The Galt Supermarket, affectionately referred to as Galt Super, is definitely a family affair. It’s been owned and managed by the Lee and Hom family for 50 years now. Starting today, Dec. 11, the store is celebrating its long history in Galt, and they are inviting the community to celebrate with them. The store will be offering specials throughout the next few weeks in commemoration of this momentous milestone.
Frank and Cynthia Lee bought the store on Dec. 1, 1969, when most of its customers were farmers and ranchers. Galt was so small; there were no stoplights and only a few stop signs, and the Save Mart Shopping Center was the home of the Galt Elementary School. For a long time, Galt Super was the only place to buy groceries. When you went there, you knew almost everyone in the store.
The Lees purchased the store from Charles Liss, who owned the market for just over nine years.
“Mr. and Mrs. Frank Lee have purchased our market effective Dec. 1 and we hope the people of Galt will welcome them as they did Rita and myself,” Liss said in a press release 50 years ago. “Frank was the meat department marketing manager for Bel Air Markets for 12 years and brings to Galt 25 years of experience in the meat department and grocery business.”
At the time of purchase, the entire Lee family worked together at the story and now the Lee’s granddaughter, Catherine Hom, manages the store. Her uncles have since retired.
“I remember running around with my grandmother’s apron on,” Hom said. I started actually working at the store when I was 11. To have served the community in Galt for so long – it’s such a great accomplishment. There aren’t too many ‘mom and pop’ stores left.”
Three generations of Lee-Homs have run the store. The tradition continues. Hom manages the store. Her mother, Janet Lee-Hom, is the bookkeeper. Janet’s husband Jim and son Kevin are also managers. Kevin’s wife Carol recently joined in the family business. Hom says they all remember the words of her grandfather – keep the quality high and know your customers.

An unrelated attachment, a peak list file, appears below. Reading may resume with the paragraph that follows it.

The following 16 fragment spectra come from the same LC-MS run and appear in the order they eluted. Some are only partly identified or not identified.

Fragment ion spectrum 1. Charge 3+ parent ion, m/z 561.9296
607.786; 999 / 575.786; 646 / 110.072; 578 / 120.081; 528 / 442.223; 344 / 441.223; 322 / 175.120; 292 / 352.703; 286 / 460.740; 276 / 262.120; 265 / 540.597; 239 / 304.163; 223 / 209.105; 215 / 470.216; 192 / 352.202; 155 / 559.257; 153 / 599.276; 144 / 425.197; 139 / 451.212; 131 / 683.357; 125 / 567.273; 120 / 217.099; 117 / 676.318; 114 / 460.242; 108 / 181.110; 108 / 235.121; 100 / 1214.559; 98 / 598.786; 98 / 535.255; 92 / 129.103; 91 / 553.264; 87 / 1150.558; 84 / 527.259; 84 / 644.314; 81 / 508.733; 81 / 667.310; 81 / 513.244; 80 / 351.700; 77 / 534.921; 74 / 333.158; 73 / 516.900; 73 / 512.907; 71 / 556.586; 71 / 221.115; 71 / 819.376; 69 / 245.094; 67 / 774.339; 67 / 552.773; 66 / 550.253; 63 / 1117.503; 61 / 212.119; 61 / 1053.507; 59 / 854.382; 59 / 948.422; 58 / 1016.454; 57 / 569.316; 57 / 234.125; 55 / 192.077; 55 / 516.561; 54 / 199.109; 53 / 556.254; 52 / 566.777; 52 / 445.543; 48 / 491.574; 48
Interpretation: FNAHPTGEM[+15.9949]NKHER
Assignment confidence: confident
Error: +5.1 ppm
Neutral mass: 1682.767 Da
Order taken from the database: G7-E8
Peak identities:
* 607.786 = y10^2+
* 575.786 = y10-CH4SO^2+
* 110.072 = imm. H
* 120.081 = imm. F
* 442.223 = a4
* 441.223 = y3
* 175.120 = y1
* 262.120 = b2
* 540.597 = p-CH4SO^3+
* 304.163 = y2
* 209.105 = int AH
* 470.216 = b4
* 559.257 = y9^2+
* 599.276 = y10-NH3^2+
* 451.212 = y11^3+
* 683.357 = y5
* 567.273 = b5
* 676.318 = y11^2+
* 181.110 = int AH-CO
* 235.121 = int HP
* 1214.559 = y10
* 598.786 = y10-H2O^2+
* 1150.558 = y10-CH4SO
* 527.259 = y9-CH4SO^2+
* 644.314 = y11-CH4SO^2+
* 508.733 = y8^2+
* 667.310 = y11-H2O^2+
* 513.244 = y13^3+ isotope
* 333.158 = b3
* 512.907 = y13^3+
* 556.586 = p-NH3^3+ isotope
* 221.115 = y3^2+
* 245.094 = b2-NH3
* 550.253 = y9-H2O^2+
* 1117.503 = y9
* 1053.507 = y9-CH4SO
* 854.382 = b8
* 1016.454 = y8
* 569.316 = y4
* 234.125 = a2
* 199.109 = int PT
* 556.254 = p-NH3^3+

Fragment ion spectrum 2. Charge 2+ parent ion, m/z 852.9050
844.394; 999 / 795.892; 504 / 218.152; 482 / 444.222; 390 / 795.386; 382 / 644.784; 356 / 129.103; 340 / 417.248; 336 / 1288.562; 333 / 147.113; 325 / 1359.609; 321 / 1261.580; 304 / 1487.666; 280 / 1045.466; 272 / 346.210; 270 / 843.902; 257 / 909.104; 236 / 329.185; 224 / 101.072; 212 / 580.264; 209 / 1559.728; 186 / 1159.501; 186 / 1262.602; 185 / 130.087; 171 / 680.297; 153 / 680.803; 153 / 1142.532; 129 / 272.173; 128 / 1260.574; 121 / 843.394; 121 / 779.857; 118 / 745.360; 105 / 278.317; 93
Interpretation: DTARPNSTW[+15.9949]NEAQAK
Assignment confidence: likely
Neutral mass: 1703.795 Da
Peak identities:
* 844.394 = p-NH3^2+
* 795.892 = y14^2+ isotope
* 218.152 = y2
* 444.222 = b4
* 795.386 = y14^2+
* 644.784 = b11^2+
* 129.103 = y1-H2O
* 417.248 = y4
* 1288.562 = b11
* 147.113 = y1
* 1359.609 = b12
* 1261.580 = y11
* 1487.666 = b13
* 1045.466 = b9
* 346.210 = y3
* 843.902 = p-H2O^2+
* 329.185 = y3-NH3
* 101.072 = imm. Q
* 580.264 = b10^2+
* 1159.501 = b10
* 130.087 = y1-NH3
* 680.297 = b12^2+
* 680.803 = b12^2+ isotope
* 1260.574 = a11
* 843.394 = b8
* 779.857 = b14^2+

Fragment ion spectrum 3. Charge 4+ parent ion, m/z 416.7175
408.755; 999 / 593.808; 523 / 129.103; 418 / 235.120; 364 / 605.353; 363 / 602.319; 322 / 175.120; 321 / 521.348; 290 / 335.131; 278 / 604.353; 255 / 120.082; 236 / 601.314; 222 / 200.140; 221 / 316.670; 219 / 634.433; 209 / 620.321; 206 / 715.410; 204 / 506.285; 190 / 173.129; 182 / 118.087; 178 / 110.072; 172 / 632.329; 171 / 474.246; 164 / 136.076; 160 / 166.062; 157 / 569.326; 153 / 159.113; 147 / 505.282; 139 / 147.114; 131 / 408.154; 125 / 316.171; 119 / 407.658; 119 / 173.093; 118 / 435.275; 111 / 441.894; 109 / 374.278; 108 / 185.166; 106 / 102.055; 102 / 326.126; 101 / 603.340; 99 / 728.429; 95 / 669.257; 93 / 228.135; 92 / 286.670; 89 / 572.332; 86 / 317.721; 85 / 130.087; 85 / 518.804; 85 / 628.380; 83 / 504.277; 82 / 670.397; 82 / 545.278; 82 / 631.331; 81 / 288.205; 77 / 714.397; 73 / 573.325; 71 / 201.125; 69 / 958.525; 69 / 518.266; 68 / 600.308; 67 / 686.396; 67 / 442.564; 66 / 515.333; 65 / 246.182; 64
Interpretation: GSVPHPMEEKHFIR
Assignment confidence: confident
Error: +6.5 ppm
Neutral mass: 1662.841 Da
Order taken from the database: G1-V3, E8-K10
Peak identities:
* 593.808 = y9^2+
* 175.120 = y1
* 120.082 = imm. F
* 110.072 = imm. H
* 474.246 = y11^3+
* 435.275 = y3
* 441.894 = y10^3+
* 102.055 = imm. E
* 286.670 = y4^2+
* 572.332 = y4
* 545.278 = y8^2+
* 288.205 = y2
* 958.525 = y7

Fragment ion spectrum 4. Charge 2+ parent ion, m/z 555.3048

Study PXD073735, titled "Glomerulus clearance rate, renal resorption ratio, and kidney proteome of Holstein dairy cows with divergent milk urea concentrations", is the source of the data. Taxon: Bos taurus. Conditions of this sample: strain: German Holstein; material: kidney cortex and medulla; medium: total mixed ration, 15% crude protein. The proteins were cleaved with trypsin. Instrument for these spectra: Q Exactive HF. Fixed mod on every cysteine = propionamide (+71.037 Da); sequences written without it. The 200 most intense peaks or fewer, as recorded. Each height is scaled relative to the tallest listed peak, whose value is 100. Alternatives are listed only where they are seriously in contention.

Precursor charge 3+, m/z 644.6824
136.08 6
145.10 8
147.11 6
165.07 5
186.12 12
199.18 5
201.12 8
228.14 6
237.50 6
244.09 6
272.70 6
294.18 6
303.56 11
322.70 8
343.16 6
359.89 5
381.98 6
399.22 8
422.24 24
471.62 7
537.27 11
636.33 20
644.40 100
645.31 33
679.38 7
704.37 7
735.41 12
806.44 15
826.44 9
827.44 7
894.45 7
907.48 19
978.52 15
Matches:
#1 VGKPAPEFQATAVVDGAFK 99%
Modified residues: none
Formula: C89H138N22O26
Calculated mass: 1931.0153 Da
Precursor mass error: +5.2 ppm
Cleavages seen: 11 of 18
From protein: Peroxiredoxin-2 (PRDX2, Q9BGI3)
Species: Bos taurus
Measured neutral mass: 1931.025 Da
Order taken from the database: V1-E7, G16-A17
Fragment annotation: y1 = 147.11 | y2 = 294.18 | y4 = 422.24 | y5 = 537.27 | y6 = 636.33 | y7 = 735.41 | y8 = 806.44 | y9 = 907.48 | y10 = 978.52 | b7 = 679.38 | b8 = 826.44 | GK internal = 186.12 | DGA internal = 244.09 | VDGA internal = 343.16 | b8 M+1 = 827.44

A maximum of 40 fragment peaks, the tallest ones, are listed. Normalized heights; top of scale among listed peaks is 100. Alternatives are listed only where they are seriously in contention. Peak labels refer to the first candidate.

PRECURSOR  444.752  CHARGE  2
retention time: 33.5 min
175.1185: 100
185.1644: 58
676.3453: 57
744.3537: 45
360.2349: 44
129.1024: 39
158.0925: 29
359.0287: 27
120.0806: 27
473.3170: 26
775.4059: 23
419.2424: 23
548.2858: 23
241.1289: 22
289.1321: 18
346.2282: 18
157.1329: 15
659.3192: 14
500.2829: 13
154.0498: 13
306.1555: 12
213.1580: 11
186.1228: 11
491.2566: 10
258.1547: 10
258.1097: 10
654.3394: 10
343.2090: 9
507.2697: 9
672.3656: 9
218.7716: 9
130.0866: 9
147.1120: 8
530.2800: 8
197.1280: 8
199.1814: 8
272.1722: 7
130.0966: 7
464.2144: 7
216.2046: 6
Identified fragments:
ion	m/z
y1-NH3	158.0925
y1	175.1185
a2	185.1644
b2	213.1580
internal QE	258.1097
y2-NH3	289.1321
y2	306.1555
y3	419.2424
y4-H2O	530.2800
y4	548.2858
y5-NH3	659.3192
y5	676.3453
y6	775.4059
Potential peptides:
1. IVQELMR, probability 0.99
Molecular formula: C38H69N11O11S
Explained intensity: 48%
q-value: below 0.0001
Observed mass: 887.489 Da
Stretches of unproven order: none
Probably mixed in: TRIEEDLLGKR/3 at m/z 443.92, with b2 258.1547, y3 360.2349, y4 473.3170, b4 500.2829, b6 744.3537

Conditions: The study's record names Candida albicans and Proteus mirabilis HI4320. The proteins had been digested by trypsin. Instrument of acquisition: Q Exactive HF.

“Don’t compromise quality,” said Hom of her grandfather’s words. “We’re a small town and getting to know our customers by name was always important to him.”
Frank Lee expressed that sentiment at the time of purchase in 1969, telling The Galt Herald at that time that they would emphasize the fine values with fine quality foods at everyday low prices.
In May of this year, the family lost their matriarch, Cynthia Lee. After she passed away, her granddaughter Hom said the outpouring from their customers was very touching.
“I love the stories about my grandparents and uncles,” Hom said. “Shortly after my grandmother passed, customers came in and told me how much she meant to them. One customer said she sent his wife flowers when she was in the hospital.”
Lee-Hom remembers all of the history of the store.
“I started working here day one,” Lee-Hom said. “Back then, the back part of the store was actually The Galt Herald. Roy (Herburger) was a very noble and honest man. We would not be here without Roy keeping his promise. He always told my dad that, when he sold the Herald, he’d sell it to my dad. He had many other offers but told them all no. He sold it to my dad.”
After they bought the back portion of the building, they expanded – almost doubling their space.
Hom said her customer base has changed a bit. There aren’t as many ranchers these days, but town residents have become the store’s faithful customers. The Homs do their best to offer what they need.
When Save Mart, Raley’s and Walmart went in, doing business for the family run store became a little more complicated, but Hom said they’ve made adjustments and have had to change with the times.
“There are all kinds of new challenges,” Hom said. “Everything costs more. We had to adjust.”
The recent trash rates have really challenged them, according to Hom, but the publicity they got when the rate hike first went through gave her grandmother a thrill.
“Since we were the oldest store in town, the television stations came and interviewed me,” Hom said. “My grandmother got so excited to see me and the store on TV.”
Some of the best things about the store continue, despite the challenges. The Chinese food is still a staple in town, and where can you go where the owners know you by name? And quality is still a priority at the store. Hom said her grandfather was a butcher, so selling quality meats were a priority for him. Her family continues that priority by only selling Harris Ranch meats.
“With the meat department as my background, naturally we will take particular pride in this department in the Galt Super,” Frank said in 1969.
“I want to thank everyone that supports us,” Hom said.